It seems that no modern education discussion can avoid the topic of whether educational games should be used as a teaching tool. Where you come down on the argument depends on what you see as the benefits and how those compare to the costs.

What are the benefits of educational games?

Well, advocates tout games as the only way to engage today’s distracted students in otherwise boring curriculum material. They can increase the time that students spend on learning activities, and they may communicate educational information in ways that are better absorbed by students. Asking students to explain the rules to games can also be a great way to improve executive function.

On the other hand, opponents worry that games may trivialize education, waste valuable class time, and further deplete students’ attention spans for “real-world” situations that are not necessarily as fun.

Evaluating the benefits of educational games

I think that the real answer probably lies somewhere in the middle of these extremes. Being an economist by background, I have attempted to condense the process of educational game evaluation into a simple conceptual equation:

tT * pP = Learning

  • T = Time spent learning
  • t = The increase in time spent learning, as a result of higher engagement brought about by using the game. (With no game, t = 1. A game that doubles time spent learning would have t=2.  Etc.)
  • P = Productivity of learning (Learning / Time)
  • p = The decrease in productivity of learning per unit of time, as a result of the extraneous game mechanics that are added to a game, such as storytelling, character development, score reporting, smack talking, etc. (With no game, p = 1. A game that is purely “fun” and completely eliminates all learning benefits would have p=0.)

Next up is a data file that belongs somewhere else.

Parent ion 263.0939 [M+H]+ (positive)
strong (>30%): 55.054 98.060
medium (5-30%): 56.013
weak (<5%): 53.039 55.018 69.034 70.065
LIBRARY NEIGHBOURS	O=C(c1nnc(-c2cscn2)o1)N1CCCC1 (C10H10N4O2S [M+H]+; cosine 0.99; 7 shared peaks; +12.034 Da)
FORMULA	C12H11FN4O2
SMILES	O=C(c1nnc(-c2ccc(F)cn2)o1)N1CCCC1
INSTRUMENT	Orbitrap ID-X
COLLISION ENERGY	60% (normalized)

The goal of educational games, of course, is to ensure that the implementation of the game increases learning by enticing the student to spend more time on the activity, without losing so much time in productivity. In equation terms, we can say:

t * p = Δ Learning,


If (t * p) > 1 ,The game is worthwhile

Although it is obviously very difficult to measure exactly what t and p actually equal, the important point is to keep these concepts in mind when evaluating games.

For example, the classic game Math Blaster was very good at increasing students’ motivation to spend more time drilling their core arithmetic skills (i.e. it has a high t), while almost constantly keeping the student engaged in math problems (i.e. it has a p barely less than 1). Perhaps 95% of all seconds spent playing Math Blaster are spent calculating a figure in one’s head and then inputting the answer. The calculation is a no-brainer; Math Blaster is a great tool for early math education.

In contrast, the classic game Where in the World is Carmen Sandiego? is a much tougher game to evaluate. Sure, a student is likely to spend a much larger amount of time playing the game than she would have otherwise spent studying Geography (i.e. the game has a very high t). But what percentage of the time spent playing Carmen Sandiego is spent actually learning? Most of the game is really devoted toward the storyline, character development, and mystery, with Geography learning coming only tangentially (and often without enough essential repetition) for a concept to truly stick). Carmen Sandiego has a very low p. It is less obvious that class time or homework should be devoted toward playing the game (although it could still be a very productive recreational activity if the student likes it).

The best types of educational games

The MOST efficient learning/study tools are ideally a complement to a student's interest in learning rather than a substitution. When a student is ALREADY motivated, so their T is high even without the game, a teacher can focus on the effectiveness rather than fun of a study method. For example, they might use spaced repetition flashcards for learning—these are amazingly effective even if not designed to be as "engaging" as learning games.

Of course, every class is different, and every student has different needs for being motivated. (Some “problem students” might never study unless it is a game, meaning the game has a much higher t factor for them than for other students.) But teachers should be careful to weigh “fun” against productivity when choosing whether to use a game in their classroom.

Want to learn more about helping students study better? Check out our guide to improving students' knowledge retention. And be sure to check out Brainscape's adaptive flashcards platform for a great study tool for your students who are already motivated to succeed.